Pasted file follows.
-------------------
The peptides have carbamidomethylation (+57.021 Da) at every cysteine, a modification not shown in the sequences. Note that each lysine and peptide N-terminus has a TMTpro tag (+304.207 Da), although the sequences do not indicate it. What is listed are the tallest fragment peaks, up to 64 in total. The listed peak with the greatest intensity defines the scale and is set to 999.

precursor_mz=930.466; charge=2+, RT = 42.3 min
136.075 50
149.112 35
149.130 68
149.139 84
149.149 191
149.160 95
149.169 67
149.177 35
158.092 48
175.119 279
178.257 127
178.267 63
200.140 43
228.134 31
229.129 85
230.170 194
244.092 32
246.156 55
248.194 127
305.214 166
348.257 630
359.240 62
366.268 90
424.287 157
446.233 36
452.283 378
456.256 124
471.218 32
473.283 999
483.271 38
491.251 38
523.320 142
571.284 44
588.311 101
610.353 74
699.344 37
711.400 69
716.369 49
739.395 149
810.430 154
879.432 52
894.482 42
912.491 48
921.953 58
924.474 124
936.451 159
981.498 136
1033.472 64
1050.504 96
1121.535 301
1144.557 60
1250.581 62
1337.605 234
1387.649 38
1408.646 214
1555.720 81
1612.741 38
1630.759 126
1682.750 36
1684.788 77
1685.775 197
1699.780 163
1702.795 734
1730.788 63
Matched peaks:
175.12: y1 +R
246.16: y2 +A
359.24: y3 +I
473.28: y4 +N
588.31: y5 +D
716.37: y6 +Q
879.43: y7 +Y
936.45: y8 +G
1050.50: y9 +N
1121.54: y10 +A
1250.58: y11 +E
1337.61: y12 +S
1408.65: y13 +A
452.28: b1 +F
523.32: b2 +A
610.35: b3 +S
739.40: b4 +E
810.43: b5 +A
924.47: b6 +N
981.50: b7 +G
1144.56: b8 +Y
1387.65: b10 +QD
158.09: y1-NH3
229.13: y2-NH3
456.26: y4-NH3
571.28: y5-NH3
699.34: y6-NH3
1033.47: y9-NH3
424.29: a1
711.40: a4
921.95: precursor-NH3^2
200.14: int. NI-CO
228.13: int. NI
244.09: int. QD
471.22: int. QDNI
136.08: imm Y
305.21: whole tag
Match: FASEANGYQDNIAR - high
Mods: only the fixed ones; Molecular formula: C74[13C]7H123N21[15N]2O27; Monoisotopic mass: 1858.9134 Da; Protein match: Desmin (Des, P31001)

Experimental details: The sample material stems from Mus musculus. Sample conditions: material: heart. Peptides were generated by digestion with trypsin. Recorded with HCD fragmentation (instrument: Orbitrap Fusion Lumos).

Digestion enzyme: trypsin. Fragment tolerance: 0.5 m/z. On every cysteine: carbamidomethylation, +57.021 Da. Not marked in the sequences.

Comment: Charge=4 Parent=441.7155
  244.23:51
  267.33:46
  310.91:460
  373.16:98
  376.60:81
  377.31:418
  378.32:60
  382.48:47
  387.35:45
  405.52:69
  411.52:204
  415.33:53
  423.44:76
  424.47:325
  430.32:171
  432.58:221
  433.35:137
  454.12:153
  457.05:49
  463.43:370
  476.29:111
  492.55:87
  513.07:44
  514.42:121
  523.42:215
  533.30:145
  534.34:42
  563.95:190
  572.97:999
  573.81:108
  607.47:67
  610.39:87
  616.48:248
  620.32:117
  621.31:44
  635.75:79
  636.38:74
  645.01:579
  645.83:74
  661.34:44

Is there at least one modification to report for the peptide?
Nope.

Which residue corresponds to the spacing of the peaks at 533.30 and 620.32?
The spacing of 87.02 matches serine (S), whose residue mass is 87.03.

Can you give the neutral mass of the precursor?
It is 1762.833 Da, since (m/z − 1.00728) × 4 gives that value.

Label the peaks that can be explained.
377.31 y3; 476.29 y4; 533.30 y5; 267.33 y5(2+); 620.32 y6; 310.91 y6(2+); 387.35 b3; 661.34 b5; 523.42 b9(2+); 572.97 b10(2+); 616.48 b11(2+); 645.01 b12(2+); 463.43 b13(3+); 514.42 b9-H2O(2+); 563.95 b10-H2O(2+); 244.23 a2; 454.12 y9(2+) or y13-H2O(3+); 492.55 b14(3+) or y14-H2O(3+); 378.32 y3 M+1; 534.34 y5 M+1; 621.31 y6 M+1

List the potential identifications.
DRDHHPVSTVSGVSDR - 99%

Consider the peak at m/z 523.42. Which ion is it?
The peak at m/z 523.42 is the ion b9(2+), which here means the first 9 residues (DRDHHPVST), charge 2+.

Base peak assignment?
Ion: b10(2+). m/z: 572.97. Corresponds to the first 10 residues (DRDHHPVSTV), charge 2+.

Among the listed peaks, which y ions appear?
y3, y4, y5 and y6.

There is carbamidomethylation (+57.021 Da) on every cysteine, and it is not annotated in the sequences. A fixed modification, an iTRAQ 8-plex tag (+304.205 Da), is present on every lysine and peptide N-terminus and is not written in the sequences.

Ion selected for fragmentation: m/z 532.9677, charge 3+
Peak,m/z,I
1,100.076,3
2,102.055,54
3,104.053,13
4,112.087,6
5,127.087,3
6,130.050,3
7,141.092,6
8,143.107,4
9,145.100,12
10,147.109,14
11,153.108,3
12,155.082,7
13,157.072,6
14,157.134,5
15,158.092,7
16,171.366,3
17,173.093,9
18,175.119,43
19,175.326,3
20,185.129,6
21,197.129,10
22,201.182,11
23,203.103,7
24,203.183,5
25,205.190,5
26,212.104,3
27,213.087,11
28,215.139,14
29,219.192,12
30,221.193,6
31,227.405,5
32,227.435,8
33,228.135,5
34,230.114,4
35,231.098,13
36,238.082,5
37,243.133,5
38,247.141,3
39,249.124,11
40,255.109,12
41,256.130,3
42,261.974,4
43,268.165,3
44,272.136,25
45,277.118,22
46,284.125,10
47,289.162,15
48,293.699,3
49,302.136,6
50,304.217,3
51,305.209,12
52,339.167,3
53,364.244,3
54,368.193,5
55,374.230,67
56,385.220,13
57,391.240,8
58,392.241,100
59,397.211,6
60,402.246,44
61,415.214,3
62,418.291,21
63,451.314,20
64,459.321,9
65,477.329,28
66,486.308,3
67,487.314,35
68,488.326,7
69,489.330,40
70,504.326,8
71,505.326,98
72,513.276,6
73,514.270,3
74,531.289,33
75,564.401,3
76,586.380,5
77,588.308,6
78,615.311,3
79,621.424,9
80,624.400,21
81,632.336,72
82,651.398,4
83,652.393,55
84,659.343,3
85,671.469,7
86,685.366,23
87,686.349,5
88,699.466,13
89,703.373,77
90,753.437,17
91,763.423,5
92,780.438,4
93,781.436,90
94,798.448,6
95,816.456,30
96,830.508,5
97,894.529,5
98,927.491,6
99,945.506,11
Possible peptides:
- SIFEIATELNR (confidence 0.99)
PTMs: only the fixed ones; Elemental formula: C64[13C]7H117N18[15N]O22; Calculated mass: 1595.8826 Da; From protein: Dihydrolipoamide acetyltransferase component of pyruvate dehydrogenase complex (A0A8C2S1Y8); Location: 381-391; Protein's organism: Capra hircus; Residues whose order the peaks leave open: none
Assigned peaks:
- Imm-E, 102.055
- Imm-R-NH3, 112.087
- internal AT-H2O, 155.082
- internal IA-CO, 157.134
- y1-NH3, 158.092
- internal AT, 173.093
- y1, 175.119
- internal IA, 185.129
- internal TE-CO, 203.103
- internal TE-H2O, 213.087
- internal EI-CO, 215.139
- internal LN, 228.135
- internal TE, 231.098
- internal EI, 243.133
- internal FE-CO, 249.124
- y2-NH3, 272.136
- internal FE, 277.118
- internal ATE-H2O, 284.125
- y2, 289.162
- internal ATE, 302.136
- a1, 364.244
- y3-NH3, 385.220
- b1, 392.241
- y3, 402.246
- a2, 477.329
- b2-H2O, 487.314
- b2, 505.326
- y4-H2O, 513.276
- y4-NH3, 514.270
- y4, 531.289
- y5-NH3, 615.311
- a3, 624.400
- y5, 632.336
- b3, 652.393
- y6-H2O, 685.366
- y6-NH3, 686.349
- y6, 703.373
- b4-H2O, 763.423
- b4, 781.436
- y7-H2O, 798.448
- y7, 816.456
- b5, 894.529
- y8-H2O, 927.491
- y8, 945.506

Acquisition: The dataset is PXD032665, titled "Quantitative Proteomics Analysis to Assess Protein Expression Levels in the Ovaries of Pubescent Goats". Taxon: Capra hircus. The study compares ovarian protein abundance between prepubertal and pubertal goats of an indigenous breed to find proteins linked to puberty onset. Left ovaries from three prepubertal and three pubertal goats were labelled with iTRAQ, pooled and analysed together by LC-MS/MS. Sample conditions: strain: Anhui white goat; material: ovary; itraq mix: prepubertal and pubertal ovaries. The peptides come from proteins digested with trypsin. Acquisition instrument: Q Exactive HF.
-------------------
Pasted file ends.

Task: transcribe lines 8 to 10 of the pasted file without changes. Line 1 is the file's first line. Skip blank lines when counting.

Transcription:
149.160 95
149.169 67
149.177 35